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  • 1 Post By ilesmark
  • 1 Post By _CY_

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  #1  
Old 30 Jan 2012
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Exclamation LoJack Warning for First Timers

Stowed my bike for winter. I didn't bother to put it on a trickle charger. I figured I would just charge it up the following Spring when I was ready to ride again.

In fairness to LoJack, I'm sure they have it clearly documented somewhere, that if you allow your $800 LoJack to go completely dead, you've completely lost it forever, but I never saw that section of any manual.

I mistakenly thought that it would just come back to life when I recharged my bike's battery. A call to LoJack customer service delivered the crushing news.

"No, sir. If the LoJack's internal backup battery goes dead, it's pretty much just dead. Older LoJacks had a replaceable battery, but even that would cost a few hundred dollars to replace. The newer LoJacks cannot even be opened."

Stunned, I asked, "You mean, my $800 LoJack is like one of those greeting cards that plays music, that you just throw away when its battery runs out?"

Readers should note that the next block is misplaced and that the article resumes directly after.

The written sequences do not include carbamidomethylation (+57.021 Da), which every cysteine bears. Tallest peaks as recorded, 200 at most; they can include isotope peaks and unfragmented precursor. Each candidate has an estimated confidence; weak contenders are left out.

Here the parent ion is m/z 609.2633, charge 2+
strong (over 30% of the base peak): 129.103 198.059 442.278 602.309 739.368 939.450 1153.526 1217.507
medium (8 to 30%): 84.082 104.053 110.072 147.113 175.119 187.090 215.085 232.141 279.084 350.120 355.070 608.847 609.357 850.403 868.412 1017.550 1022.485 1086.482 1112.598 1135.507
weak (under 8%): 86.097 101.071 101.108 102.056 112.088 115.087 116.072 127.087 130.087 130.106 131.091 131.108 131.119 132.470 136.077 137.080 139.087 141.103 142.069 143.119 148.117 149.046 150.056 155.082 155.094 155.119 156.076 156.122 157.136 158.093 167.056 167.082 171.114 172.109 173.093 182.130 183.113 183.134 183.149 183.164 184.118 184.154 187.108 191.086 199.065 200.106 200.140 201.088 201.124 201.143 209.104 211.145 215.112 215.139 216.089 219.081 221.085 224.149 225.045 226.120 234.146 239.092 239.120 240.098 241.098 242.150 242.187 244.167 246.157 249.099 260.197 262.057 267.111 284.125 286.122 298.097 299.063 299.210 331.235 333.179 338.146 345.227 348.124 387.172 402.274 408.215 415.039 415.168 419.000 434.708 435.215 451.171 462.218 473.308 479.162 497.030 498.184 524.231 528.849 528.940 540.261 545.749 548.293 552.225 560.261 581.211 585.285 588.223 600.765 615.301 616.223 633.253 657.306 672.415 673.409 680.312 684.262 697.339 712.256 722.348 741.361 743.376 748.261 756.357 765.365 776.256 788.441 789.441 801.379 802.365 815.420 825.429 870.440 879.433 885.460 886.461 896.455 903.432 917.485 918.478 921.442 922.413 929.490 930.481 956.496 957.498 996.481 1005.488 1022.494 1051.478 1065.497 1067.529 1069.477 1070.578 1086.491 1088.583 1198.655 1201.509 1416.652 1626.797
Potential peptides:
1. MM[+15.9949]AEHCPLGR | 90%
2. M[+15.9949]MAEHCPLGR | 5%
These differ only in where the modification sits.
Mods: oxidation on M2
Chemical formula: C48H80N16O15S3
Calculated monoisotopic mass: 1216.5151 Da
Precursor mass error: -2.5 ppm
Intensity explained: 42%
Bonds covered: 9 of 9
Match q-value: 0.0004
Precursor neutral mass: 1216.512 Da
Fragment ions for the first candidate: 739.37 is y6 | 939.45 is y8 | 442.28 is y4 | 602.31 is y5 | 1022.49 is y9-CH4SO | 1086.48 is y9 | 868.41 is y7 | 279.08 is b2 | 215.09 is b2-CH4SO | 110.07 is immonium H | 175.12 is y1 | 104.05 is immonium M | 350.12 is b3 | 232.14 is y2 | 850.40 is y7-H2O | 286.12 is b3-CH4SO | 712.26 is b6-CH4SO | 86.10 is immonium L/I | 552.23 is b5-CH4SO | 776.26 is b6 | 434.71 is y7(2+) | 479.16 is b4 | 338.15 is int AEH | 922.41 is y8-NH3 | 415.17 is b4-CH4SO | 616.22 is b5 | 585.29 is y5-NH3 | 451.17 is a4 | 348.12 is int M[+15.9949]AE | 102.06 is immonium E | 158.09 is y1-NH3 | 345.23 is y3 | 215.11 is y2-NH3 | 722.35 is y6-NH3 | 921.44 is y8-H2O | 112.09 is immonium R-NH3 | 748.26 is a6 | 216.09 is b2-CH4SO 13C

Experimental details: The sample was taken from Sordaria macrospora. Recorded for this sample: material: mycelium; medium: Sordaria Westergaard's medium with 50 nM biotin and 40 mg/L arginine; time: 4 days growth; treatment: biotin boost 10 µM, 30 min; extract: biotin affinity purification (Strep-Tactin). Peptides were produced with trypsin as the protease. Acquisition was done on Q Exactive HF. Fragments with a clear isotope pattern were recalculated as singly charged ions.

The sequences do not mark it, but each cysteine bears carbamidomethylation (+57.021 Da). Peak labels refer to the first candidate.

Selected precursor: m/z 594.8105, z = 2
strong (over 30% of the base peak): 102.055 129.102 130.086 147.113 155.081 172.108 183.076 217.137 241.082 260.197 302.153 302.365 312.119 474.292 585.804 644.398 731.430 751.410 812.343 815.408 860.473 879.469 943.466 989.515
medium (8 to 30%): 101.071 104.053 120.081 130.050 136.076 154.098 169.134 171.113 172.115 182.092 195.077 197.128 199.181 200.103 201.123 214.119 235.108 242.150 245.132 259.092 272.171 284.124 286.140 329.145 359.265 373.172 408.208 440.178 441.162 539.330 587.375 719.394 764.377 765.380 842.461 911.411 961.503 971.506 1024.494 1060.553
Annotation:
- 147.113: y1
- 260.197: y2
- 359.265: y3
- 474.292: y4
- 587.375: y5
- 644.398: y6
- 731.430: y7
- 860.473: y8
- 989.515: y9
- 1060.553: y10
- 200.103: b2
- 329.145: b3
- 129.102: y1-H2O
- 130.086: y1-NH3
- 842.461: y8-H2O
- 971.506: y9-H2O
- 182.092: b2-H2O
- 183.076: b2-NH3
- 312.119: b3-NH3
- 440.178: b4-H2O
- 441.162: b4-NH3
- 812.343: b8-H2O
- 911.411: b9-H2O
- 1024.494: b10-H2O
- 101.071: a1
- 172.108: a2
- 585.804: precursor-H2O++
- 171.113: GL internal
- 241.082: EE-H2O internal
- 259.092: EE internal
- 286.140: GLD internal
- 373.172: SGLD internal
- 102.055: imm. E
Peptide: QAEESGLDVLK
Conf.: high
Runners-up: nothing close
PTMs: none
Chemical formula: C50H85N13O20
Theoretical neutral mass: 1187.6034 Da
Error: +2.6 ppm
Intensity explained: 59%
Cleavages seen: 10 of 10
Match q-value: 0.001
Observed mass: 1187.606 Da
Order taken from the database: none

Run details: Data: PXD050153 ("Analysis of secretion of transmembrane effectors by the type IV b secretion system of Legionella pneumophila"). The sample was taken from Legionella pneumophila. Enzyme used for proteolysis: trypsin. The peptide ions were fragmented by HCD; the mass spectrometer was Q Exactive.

"Well, if you keep it charged, it will last a pretty long time."

Stunned silence. You mean, I just lost almost $1000 because I let my bike's battery run down over the winter months.

"Yes, sir. I'm sorry that the sale person did not explain that adequately to you."

That's my story, friends. Do not let this happen to you.

Regards,

MJS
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  #2  
Old 1 Feb 2012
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Sue 'em!!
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  #3  
Old 1 Feb 2012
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o my god

hell yeah ... sue em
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  #4  
Old 2 Feb 2012